I say it was a privilege to speak to this group (and others like it) because, as always, I found the group comprised of Americans concerned about the future direction of America and highly desirous to hear a message on how to save and restore it.
Yet, it was also a disappointment because, after nearly four years of this upstart movement—this "beautiful chaos" called the Tea Party Movement—after all the demonization by the institutional Left and its media apparatchik; the backstabbing by the Republican establishment; after millions of dollars of donations from large and small donors alike, last Monday's group (like so many others) were largely unaware of the size of the behemoth we face and, worse, have never been given the basic tools necessary to lead a movement.
As a former mobilization coordinator for the other side, I was disappointed to meet yet another Tea Party group that, after nearly four years, had not even formed a committee to recruit more people into their ranks—something that is absolutely essential to building a movement. [Worse is the fact that, given the age of many Tea Party activists, attrition in the movement is a very real problem.]
While their naivete is not their fault, I was left wondering: Where has all the money gone from all the donations given to the legacy groups? Though it is, in many cases, too late now, why didn't anyone teach these amateur leaders of a movement how to lead a movement?
It is for all of the above reasons, we (collectively) need to re-evaluate the direction of this hybrid movement called the Tea Party.
Each and every individual that remains associated with the Tea Party movement, needs to look closer at what has gone well and, more importantly, what hasn't gone well with the Tea Party.
Below are recommendations, for your consideration, to help rebuild a movement that has been attacked (unjustly) by its enemies as well as its alleged "allies."
Before you can begin to focus on How to Become A Force Multiplier, as I observed (again) last Monday, there must be a re-examination of the Tea Party and where it is going.
Let's start with some basic needs:
Rebrand the Tea Party: Keep the mission, dump the name.
The Tea Party brand has been effectively destroyed. After three years of demonizing the Tea Party as 'racist,' 'extremist,' and 'radical,' the brand has become a cancer.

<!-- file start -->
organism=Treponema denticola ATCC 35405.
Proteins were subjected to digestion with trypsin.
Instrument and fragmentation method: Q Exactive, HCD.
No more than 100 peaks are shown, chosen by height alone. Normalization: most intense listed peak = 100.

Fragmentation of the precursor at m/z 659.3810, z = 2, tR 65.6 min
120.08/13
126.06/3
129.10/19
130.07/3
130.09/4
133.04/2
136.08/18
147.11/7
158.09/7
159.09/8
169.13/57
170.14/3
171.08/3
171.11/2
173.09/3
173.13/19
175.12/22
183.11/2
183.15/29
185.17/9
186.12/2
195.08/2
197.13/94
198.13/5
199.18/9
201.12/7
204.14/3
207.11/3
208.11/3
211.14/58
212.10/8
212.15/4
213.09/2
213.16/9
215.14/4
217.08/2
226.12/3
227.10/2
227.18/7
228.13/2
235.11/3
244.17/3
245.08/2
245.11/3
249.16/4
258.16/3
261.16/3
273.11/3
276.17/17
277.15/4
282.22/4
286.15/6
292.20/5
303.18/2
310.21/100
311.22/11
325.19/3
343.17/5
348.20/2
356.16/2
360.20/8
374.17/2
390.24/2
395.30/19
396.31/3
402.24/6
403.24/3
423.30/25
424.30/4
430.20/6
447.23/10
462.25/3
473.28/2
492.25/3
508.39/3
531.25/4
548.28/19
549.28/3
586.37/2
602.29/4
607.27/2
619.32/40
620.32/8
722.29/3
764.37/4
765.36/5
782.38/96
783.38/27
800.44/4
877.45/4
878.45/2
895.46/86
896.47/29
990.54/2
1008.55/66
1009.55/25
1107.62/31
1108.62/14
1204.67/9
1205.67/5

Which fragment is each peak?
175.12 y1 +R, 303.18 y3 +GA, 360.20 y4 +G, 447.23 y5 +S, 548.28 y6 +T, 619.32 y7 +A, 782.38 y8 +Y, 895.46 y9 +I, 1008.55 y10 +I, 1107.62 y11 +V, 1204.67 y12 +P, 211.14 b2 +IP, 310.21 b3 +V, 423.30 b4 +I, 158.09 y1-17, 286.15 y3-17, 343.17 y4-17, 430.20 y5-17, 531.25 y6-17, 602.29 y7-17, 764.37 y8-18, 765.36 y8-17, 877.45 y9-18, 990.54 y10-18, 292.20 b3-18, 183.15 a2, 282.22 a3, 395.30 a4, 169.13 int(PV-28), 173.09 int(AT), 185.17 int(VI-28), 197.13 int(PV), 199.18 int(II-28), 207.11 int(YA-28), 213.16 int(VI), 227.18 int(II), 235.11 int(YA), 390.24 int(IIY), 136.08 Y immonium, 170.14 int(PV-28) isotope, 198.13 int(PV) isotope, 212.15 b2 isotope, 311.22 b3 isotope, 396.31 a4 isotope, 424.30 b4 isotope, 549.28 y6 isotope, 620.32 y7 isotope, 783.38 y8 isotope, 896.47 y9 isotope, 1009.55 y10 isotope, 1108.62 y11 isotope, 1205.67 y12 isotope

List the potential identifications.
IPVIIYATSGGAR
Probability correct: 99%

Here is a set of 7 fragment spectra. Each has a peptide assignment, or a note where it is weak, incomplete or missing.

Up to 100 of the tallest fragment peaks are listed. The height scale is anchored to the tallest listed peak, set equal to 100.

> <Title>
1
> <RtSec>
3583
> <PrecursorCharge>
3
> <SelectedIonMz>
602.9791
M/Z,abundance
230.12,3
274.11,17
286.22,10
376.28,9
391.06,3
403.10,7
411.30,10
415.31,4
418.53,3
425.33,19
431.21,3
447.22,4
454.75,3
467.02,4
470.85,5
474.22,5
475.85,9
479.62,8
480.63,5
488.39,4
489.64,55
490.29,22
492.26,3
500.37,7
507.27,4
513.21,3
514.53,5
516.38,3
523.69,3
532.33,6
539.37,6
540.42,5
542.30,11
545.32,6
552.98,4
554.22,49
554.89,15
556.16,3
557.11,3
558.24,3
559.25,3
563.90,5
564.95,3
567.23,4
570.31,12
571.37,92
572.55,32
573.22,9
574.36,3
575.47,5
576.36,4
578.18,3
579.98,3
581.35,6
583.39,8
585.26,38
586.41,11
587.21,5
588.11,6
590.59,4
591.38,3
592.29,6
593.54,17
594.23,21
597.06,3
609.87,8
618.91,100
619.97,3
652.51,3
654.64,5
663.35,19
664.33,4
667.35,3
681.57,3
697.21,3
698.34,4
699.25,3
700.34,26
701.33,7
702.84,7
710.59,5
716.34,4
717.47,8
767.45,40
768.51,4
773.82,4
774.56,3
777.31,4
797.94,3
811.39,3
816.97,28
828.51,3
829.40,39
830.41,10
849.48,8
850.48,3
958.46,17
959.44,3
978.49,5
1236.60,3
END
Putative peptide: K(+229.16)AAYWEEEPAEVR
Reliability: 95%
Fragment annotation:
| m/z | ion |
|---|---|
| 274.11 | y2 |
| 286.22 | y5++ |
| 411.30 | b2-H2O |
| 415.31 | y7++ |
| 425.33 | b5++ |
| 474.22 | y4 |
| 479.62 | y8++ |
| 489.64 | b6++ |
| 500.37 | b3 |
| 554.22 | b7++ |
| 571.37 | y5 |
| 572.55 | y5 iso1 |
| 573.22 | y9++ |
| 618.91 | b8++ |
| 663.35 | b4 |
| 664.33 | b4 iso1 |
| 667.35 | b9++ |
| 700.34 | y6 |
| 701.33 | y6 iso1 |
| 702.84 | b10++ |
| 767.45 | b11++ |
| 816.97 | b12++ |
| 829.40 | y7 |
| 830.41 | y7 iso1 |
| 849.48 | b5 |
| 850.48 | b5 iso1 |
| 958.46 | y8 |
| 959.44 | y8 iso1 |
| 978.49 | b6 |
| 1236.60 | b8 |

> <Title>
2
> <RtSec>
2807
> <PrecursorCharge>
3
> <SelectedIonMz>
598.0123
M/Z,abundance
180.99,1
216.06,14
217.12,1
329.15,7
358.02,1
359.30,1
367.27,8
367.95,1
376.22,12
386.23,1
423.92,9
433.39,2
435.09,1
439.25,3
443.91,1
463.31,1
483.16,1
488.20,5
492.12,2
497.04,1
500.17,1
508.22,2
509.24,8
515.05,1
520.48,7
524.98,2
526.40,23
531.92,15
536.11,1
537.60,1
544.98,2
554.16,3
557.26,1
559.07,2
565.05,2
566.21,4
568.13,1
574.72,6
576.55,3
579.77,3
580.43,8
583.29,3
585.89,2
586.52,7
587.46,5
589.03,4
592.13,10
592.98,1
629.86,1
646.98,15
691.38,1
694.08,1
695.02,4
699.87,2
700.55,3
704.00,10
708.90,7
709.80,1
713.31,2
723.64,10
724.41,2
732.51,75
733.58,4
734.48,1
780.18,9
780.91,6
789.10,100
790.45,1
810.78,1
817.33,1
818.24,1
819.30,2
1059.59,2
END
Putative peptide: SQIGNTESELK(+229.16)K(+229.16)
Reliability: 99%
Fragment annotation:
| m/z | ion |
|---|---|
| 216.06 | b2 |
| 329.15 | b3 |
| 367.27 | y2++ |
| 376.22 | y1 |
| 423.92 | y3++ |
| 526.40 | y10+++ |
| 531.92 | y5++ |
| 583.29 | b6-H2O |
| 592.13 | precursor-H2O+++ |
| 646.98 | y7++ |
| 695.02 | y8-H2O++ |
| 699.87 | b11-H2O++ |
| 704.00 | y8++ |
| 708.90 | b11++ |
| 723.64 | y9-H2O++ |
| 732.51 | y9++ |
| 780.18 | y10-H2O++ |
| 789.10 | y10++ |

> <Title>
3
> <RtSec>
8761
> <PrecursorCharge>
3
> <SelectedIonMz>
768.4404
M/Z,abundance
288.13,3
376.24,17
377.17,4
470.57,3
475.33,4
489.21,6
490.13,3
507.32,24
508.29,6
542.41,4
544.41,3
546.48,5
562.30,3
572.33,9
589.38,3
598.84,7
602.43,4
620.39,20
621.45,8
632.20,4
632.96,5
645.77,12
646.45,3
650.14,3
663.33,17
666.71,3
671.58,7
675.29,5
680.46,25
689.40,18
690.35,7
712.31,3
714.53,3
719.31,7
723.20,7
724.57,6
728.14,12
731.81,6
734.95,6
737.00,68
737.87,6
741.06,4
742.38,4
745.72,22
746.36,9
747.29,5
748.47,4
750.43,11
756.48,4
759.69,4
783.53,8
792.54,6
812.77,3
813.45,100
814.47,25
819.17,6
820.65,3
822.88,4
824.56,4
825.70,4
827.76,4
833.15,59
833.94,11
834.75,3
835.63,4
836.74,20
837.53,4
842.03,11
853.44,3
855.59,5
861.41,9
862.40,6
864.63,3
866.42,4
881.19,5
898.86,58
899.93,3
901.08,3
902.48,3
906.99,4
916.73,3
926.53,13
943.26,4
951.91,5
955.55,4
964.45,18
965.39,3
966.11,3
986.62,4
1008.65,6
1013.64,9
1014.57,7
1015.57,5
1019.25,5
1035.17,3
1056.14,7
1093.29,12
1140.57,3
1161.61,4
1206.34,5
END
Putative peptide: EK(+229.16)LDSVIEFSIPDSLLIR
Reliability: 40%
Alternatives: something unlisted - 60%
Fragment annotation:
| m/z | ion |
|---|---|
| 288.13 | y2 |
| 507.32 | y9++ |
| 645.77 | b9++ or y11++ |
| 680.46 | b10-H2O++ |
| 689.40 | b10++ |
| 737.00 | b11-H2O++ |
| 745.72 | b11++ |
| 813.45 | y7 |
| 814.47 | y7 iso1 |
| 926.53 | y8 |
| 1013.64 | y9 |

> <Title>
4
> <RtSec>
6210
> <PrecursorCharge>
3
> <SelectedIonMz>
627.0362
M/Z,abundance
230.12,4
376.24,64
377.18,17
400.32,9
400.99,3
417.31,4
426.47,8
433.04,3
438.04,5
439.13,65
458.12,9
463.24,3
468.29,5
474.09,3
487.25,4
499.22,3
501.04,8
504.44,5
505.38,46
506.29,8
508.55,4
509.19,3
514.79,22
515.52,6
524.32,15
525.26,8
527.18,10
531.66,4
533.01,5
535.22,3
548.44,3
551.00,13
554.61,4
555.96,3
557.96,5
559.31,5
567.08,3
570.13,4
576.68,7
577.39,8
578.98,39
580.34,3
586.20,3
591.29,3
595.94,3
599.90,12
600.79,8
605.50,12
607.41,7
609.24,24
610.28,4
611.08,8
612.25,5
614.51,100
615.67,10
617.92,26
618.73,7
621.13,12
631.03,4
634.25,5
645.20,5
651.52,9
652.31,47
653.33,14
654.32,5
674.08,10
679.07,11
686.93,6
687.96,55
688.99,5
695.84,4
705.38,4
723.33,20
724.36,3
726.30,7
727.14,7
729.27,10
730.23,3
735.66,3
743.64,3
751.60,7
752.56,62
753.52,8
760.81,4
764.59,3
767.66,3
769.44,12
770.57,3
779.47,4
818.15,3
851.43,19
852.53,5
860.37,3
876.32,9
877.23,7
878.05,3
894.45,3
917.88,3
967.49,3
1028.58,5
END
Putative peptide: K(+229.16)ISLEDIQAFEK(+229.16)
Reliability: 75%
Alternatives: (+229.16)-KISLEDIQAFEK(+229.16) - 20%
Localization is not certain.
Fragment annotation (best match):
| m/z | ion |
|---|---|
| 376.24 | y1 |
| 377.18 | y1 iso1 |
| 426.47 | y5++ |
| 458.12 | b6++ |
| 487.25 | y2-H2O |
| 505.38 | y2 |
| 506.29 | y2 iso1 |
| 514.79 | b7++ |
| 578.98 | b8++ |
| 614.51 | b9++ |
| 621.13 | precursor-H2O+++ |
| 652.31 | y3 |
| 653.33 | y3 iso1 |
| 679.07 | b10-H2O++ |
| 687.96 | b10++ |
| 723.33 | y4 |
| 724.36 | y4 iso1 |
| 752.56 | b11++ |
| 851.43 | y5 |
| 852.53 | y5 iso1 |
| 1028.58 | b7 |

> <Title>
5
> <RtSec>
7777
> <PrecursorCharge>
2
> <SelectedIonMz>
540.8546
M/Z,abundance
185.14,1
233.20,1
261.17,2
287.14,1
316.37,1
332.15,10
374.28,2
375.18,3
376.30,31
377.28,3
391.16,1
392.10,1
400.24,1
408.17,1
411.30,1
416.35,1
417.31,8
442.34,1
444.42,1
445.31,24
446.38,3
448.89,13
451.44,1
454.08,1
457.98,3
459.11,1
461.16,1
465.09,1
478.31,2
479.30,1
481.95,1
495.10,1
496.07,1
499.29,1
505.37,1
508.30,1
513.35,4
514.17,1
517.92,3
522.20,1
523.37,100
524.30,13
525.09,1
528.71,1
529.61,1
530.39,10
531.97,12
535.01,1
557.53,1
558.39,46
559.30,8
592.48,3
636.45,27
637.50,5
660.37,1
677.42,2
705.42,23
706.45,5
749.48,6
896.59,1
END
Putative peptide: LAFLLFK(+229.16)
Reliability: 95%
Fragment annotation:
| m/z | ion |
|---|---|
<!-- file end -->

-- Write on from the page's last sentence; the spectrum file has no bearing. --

It is now a drag on the candidates it supports, with the Left (and GOP establishment types like Karl Rove) gleefully labeling conservative candidates as "outside the mainstream."
In the meantime, while the Tea Party had once enjoyed 24% popularity, according to a recent Rasmussen poll, only 8% of Americans now identify themselves as members of the Tea Party.
While that is the lowest it has been in the three years, there is some positive news in that poll: Thirty percent of the poll's participants do hold favorable views of the Tea Party. That is something to build on.
However, insofar as it has been branded and is now associated with negativism, the brand itself must change in order to build and grow again.
Note: Rebranding does not mean disbanding the movement. Instead, rebrand it—into a hundred (or a thousand) different brands.
After Andrew Breitbart, James O'Keefe, and Hannah Giles successfully exposed the Association of Community Organizations for Reform Now (ACORN) and its misdeeds, many thought ACORN disbanded and disappeared.
It did disband. However, it did not disappear.
Instead, like a hydra, ACORN has evolved into numerous other "community organizing" groups.
There has been a target on the big tent called the Tea Party, and the assaults have come from all sides--nearly destroying the tent and turning people away from the essential ideas that originally spawned the Tea Party: Fiscal Responsibility and limited government.
As a result, activists need to think differently.
One such way would be to break off into smaller, more mobile groups that are less identifiable, yet just as effective as the original army of activists once was.
Keep the mission, dump the name, go forth and multiply.
Retool the Movement